What happens to earthworm casts in the soil? A field study of carbon and nitrogen dynamics in Neotropical savannahs uri icon

abstract

  • For injected casts in both grasslands, MMD and C(tot) were stable during cast ageing while WC and N(avail) were initially at levels several times higher than the bulk soil and decreased to similar bulk soil values with ageing. The C(tot) was twice and one third higher in casts compared with the bulk soil in the pasture and the savannah, respectively. Overall means for cast MMD (8.3 and 7.4 mm) were twice as high as those in the bulk soil (3.8 mm) in the savannah and the pasture, respectively. However, MMD was not significantly different between the casts and the bulk soil in two occasions in the pasture. Available nitrogen (N(avail)) in injected casts was initially greater than bulk soil levels, reaching maximum levels just after injection (116 and 93 mg kg(-1)) and remained significantly greater during 1-2 weeks, in the savannah and the pasture, respectively. In conclusion, the tonnes of casts deposited in the soil profile by Martiodrilus sp. each year are likely to contribute greatly to plant nutrition and to the regulation of the soil structure. For each anecic earthworm species, the ecological impact of its below-ground casts is likely to be as important as its surface casts. (c) 2006 Elsevier Ltd. All rights reserved.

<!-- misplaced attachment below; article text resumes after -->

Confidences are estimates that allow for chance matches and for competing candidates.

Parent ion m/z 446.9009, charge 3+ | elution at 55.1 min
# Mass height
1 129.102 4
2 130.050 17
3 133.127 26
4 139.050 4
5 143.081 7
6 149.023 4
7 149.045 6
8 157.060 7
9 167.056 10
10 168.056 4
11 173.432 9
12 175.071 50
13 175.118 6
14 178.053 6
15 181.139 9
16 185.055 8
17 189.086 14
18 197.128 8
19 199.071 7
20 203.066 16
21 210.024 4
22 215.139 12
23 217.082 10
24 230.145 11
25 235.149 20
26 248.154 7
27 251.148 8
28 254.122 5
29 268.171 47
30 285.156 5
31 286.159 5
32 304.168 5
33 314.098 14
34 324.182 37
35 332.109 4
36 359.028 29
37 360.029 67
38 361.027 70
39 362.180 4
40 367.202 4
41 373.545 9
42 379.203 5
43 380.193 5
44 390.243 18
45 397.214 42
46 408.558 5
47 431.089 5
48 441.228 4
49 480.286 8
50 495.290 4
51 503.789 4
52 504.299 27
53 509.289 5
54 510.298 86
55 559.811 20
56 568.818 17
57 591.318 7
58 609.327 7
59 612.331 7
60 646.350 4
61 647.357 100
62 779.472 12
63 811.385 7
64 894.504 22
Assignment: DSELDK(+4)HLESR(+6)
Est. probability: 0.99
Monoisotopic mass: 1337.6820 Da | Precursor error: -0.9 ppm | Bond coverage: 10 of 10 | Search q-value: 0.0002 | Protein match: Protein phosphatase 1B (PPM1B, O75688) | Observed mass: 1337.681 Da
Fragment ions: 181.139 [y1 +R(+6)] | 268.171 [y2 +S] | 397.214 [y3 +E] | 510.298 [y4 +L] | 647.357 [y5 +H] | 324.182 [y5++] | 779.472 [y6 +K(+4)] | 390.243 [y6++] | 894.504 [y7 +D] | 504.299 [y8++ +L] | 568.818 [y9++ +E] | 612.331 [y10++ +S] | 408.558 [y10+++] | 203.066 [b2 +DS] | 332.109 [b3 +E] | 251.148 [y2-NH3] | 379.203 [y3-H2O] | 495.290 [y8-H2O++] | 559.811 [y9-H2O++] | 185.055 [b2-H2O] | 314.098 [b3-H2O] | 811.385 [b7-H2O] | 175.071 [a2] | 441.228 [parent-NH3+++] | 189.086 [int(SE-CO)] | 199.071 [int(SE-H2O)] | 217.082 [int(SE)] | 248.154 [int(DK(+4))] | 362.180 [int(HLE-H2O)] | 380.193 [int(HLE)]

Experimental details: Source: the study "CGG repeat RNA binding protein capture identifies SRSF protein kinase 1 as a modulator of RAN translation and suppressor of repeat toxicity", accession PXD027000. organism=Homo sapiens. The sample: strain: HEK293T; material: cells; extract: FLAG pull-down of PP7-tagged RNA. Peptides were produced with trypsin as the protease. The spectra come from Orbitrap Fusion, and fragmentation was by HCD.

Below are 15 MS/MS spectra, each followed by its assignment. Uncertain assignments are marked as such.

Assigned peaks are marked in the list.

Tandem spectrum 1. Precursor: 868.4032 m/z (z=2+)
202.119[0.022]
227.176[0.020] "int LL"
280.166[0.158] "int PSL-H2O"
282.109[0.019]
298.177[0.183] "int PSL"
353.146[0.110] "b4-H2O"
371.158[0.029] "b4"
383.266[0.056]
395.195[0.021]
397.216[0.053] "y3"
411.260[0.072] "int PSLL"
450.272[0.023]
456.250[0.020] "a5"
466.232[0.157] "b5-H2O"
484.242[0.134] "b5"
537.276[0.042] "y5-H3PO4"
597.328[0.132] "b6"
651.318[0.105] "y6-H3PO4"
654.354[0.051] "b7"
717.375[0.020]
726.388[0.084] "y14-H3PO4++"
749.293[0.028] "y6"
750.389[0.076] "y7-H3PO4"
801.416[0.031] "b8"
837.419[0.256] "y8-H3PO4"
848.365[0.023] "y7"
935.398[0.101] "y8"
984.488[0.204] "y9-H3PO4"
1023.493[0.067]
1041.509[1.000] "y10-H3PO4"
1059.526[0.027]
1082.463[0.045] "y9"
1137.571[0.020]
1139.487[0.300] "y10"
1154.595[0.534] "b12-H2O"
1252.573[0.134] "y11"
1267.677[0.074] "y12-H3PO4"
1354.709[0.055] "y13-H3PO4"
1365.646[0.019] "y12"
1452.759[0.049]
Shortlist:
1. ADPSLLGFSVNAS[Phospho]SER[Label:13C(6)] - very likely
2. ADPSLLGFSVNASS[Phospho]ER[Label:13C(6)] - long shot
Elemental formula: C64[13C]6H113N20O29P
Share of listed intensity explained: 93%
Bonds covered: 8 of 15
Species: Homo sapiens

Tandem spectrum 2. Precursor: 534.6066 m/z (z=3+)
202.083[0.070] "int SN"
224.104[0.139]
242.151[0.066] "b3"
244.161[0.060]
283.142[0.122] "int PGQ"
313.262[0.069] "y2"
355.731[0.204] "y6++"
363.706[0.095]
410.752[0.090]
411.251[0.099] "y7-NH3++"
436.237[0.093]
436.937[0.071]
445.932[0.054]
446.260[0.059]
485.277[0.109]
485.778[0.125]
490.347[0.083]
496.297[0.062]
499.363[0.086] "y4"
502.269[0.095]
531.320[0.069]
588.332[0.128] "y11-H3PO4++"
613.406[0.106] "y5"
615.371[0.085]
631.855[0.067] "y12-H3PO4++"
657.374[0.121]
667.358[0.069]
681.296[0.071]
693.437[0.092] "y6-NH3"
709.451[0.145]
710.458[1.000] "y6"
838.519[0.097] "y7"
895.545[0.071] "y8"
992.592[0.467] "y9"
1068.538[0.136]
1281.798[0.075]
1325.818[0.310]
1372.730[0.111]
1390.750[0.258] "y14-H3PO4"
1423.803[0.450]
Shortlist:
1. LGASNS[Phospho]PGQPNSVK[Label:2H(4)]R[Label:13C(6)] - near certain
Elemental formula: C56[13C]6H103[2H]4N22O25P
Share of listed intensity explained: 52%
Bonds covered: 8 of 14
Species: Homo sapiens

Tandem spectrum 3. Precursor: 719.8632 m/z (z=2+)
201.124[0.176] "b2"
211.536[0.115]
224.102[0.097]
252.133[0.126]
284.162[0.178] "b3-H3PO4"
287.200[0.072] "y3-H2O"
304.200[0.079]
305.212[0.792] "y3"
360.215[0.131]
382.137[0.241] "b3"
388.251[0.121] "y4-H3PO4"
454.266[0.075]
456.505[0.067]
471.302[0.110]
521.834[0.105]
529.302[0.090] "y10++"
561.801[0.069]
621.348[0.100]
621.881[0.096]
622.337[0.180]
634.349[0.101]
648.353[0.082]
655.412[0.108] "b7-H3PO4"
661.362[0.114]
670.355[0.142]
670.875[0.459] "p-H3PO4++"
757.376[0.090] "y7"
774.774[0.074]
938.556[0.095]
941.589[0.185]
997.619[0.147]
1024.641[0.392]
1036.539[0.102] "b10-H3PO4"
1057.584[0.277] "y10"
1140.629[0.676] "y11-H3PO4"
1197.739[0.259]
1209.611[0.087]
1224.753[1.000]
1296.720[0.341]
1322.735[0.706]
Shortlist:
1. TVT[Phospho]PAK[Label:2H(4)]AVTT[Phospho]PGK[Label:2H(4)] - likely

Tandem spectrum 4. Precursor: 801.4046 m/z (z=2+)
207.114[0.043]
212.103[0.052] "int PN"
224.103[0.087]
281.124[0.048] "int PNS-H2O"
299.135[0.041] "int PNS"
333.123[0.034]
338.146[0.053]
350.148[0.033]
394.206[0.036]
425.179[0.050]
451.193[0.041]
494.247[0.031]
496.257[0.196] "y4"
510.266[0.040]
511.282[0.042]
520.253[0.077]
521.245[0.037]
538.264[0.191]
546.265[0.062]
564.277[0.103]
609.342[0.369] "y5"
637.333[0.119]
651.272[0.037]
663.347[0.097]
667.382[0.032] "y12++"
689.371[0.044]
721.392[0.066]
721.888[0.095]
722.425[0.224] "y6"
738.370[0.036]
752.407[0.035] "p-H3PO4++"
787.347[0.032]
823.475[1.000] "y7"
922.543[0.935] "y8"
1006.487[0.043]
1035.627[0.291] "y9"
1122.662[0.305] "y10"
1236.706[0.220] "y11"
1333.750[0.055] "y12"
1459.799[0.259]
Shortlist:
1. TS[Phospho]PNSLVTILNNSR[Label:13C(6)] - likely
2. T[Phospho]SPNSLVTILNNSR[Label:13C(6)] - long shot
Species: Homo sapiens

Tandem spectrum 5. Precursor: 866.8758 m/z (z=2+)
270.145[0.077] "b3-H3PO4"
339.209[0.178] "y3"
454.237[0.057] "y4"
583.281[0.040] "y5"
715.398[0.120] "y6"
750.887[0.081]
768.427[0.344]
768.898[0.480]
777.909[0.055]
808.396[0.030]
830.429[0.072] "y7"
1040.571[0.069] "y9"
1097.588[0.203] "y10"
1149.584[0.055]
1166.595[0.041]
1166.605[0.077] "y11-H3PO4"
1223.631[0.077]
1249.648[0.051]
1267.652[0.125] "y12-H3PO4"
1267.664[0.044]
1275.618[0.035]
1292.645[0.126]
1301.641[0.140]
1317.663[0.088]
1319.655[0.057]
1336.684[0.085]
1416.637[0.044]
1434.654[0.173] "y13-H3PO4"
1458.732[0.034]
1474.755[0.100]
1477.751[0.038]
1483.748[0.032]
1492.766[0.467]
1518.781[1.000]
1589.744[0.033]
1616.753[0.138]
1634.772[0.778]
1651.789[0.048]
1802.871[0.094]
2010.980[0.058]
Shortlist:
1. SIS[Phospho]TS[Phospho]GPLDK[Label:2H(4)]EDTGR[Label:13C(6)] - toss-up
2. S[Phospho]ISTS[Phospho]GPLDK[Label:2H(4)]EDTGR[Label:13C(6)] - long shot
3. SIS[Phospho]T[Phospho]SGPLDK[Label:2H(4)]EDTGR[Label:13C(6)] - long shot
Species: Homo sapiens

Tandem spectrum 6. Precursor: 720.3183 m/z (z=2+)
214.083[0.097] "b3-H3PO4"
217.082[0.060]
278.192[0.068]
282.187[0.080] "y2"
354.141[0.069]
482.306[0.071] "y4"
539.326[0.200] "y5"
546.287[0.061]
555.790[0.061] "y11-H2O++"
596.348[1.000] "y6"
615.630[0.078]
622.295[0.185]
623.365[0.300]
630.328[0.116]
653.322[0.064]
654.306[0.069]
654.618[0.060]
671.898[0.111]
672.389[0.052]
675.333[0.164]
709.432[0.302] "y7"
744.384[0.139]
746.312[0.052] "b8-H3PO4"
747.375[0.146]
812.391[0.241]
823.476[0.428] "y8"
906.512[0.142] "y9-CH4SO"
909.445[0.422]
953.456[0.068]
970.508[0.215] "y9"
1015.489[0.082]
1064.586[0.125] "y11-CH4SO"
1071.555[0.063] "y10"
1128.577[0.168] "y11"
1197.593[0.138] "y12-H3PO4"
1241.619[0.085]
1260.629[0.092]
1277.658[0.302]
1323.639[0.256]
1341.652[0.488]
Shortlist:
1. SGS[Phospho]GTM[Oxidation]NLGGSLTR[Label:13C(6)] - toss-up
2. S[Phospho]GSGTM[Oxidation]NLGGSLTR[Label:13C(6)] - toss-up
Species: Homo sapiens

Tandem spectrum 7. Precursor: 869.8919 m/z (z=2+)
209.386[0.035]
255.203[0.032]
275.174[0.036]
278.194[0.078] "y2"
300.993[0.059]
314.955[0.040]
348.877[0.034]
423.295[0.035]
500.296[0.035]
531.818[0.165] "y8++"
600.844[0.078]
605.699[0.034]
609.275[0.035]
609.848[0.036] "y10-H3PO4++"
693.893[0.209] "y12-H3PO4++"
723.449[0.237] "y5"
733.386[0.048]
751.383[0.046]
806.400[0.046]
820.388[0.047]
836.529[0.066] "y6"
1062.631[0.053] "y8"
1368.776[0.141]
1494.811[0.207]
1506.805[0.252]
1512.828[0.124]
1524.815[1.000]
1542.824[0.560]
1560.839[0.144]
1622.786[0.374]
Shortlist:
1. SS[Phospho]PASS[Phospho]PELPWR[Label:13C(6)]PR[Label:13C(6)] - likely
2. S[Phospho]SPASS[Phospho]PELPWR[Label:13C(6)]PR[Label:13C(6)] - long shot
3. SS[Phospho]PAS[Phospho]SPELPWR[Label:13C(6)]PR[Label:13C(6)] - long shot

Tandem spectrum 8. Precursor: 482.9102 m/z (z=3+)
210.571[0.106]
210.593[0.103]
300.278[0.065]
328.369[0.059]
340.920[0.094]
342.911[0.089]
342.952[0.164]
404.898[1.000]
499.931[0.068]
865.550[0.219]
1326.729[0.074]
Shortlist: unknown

• In the Oxisols of the eastern plains of Colombia, the large native anecic earthworm Martiodrilus sp. is an abundant ecosystem engineer producing long-lasting casts and burrows. Casts deposited in the soil by this species have been estimated at several tonnes per hectare per year. The physical and chemical processes occurring in these casts have never been studied. In this study, we compared the dynamics of water content (WC), total C (C(tot)), and available N (N(avail)) contents, and the distribution in size of aggregates in ageing below-ground casts of this species and in the bulk soil. In a native herbaceous savannah and a sown grass/legume pasture (Brachiaria humidicola, Arachis pintoi, Desmodium ovalifolium and Stylosanthes capitata), fresh surface casts were experimentally injected into artificial burrows of 1 cm O and 10 cm depth and sampled at different dates during a total period of 120 days. The injection procedure used resulted in a 34% decrease in WC of the casts from the sown pasture and reduced the mean mass diameter (MMD) of the aggregates of casts from the savannah by 19%. Other properties were not significantly affected by the procedure.

publication date

  • 2007
  • 2007